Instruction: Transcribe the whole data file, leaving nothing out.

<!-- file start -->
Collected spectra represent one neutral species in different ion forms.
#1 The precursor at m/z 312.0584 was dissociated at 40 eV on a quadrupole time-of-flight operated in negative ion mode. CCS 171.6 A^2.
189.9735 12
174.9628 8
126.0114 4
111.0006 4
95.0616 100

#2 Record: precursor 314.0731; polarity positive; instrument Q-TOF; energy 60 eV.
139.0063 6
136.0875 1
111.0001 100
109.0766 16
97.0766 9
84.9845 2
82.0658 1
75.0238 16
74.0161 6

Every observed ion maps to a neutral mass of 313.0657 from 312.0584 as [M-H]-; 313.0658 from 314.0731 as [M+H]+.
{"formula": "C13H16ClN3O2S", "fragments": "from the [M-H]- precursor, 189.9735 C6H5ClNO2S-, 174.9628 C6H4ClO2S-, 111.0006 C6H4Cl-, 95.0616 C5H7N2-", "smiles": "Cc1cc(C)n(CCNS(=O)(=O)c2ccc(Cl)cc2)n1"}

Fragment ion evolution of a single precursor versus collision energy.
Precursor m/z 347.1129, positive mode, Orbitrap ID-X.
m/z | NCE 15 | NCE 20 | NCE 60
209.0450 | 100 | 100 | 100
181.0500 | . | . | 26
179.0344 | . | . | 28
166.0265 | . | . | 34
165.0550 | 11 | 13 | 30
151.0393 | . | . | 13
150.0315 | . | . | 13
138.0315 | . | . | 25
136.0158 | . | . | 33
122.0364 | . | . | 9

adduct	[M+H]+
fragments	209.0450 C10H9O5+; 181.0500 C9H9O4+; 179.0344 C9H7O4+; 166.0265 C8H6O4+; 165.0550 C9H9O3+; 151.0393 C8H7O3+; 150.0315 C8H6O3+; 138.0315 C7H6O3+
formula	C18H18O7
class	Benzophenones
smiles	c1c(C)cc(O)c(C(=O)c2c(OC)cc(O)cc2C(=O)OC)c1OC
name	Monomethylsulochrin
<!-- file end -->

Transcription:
Collected spectra represent one neutral species in different ion forms.
#1 The precursor at m/z 312.0584 was dissociated at 40 eV on a quadrupole time-of-flight operated in negative ion mode. CCS 171.6 A^2.
189.9735 12
174.9628 8
126.0114 4
111.0006 4
95.0616 100

#2 Record: precursor 314.0731; polarity positive; instrument Q-TOF; energy 60 eV.
139.0063 6
136.0875 1
111.0001 100
109.0766 16
97.0766 9
84.9845 2
82.0658 1
75.0238 16
74.0161 6

Every observed ion maps to a neutral mass of 313.0657 from 312.0584 as [M-H]-; 313.0658 from 314.0731 as [M+H]+.
{"formula": "C13H16ClN3O2S", "fragments": "from the [M-H]- precursor, 189.9735 C6H5ClNO2S-, 174.9628 C6H4ClO2S-, 111.0006 C6H4Cl-, 95.0616 C5H7N2-", "smiles": "Cc1cc(C)n(CCNS(=O)(=O)c2ccc(Cl)cc2)n1"}

Fragment ion evolution of a single precursor versus collision energy.
Precursor m/z 347.1129, positive mode, Orbitrap ID-X.
m/z | NCE 15 | NCE 20 | NCE 60
209.0450 | 100 | 100 | 100
181.0500 | . | . | 26
179.0344 | . | . | 28
166.0265 | . | . | 34
165.0550 | 11 | 13 | 30
151.0393 | . | . | 13
150.0315 | . | . | 13
138.0315 | . | . | 25
136.0158 | . | . | 33
122.0364 | . | . | 9

adduct	[M+H]+
fragments	209.0450 C10H9O5+; 181.0500 C9H9O4+; 179.0344 C9H7O4+; 166.0265 C8H6O4+; 165.0550 C9H9O3+; 151.0393 C8H7O3+; 150.0315 C8H6O3+; 138.0315 C7H6O3+
formula	C18H18O7
class	Benzophenones
smiles	c1c(C)cc(O)c(C(=O)c2c(OC)cc(O)cc2C(=O)OC)c1OC
name	Monomethylsulochrin